I enjoyed my Bouchercon 2015 adventure. Now I'm going to hide in my writer's cave and get some work done!
Bouchercon 2015 was in full swing by the time I arrived Thursday afternoon. Friends found me outside the Shish Kebob, where I devoured a falafel after a long day of travel. I was too late to make it to any of the Thursday panels.
I did attend the Bouchercon Opening Ceremonies at 5:30. I was anxious to see the presentation of the Derringer Awards. Members of the Short Mystery Fiction Society had voted for the best short stories of the previous year. Art Taylor presented the Derringer (photo below), an impressive medal with the Society's logo. You can learn who the winners were on the SMFS website:
After the ceremonies, which included the presentation of the Macavity Awards and announcement of the Anthony Award finalists, publisher HarperCollins hosted an author event involving FREE BOOKS. I managed to not get trampled. Next up was a BBQ, but I was too tired to stand in line, even for free food.
Instead, author Patricia Coleman and I opted for dinner in the Sheraton Hotel's open air restaurant. While dining, my carpool buddies from Rocky Mountain Mystery Writers of America texted me. I texted back with the photo below.
I would like to say we partied late, but the time change from Colorado to North Carolina was debilitating. Besides, my writing pals and I had mapped out a very full day for Friday.
Indeed, Friday morning at 7:30 (which is 5:30 Colorado time) Patricia and I headed to the Sisters In Crime breakfast. Conference Tip: we did not sit together. This allowed us to meet new people. The Seal of Office was handed from outgoing President Catriona McPherson to incoming President Leslie Budewitz (photo below).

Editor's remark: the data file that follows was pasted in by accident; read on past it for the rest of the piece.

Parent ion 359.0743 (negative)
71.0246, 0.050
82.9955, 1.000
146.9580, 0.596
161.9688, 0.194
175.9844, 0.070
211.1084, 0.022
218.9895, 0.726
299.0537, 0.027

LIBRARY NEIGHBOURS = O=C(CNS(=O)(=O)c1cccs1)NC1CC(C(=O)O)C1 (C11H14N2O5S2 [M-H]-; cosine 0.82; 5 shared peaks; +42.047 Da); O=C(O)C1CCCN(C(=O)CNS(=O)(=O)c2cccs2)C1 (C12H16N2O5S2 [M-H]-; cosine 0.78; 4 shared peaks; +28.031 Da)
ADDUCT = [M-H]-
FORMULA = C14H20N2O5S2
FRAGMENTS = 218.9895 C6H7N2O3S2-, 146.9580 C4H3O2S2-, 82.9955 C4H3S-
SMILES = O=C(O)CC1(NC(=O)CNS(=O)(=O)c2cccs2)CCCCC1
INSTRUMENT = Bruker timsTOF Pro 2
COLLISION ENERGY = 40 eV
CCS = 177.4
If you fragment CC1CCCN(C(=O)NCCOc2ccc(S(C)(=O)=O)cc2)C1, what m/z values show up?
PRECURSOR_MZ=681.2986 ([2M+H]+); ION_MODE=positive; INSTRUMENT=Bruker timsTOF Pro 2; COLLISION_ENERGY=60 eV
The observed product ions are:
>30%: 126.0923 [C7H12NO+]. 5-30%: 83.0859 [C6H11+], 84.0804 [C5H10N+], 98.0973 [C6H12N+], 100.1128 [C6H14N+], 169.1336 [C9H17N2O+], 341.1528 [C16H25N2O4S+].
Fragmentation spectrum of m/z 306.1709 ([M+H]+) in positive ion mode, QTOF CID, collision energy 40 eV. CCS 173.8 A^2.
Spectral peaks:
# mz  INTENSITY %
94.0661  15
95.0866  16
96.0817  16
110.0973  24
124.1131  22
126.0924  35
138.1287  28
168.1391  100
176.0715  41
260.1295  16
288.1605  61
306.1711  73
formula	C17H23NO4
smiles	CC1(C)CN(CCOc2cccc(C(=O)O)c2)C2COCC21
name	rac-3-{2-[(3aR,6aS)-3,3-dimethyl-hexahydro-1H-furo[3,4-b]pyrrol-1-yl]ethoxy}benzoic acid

During my three days in Raleigh, I attended as many Bouchercon sessions as I could (photos below). Here are just five of my favorite quotes:
1) Chris Grall - Firearms: Mistakes in Fiction and Television
"I'm often asked, 'What's your favorite pistol?' The one in my hand when I need it."
2) James O. Born - Real Police: Tactics and Guns
"If your hero has two jams in one book, he has a really shitty gun."
3) Jay Stringer - Research: Alcohol, Drugs, Weapons, & the Psychology of the insane
"You can find facts on the internet, but you can't really find the truth... The lie is where the story is."
4) Anne Hillerman - Forensics & Technology & the Changing Face of Criminal Investigation
"People read books because they like the characters. People are rooting for your heroes and want them to succeed."
5) Chris Knopf - The "Literary" vs. "Pulp" Traditions of Crime Fiction
"If your technique shows, you're not writing a good book."
I'll continue my Bouchercon adventure next week.
I just returned from Raleigh, North Carolina, location of Bouchercon 2015. I will be blogging in detail about panels I attended and adventures I had over the next few weeks. For now, here are some Bouchercon highlights.
Top five favorites from the Raleigh Bouchercon:
1) Southern hospitality. From the airport shuttle driver to the museum docent to the hotel staff, the people of Raleigh are remarkably friendly and outgoing.
2) Weather. We received a little rain, but overall it was very pleasant early fall weather. Not too hot, not too cold. This was important as the conference took place in two adjacent hotels, requiring walking outdoors.
3) Short Mystery Fiction Society lunch. This informal gathering at the Plaza Café provided an opportunity to meet in person members of SMFS. And author Terrie Farley Moran autographed for me a copy of Ellery Queen Mystery Magazine containing her recently published short story.
4) Readers. I met dozens of mystery readers. Some fans astounded me with their voracious appetites for fiction. Bouchercon fans plan vacations around the world's largest mystery conference, taking in local sights as well as attending the conference. My favorite reader and fan was of course Chip Cowell, who purchased my novel Stone Cold Case, and requested my autograph.
5) Grits. I nearly made it out of town without sampling grits. I'm no stranger to grits, having spent my formative years in Oklahoma. I keep them stocked in my pantry. My last lunch at Bouchercon, shared with authors Patricia Coleman and Liesa Malik, we all chose wonderful cheesey grits as a side dish in the Marriott Hotel restaurant.
Stay tuned for more to come!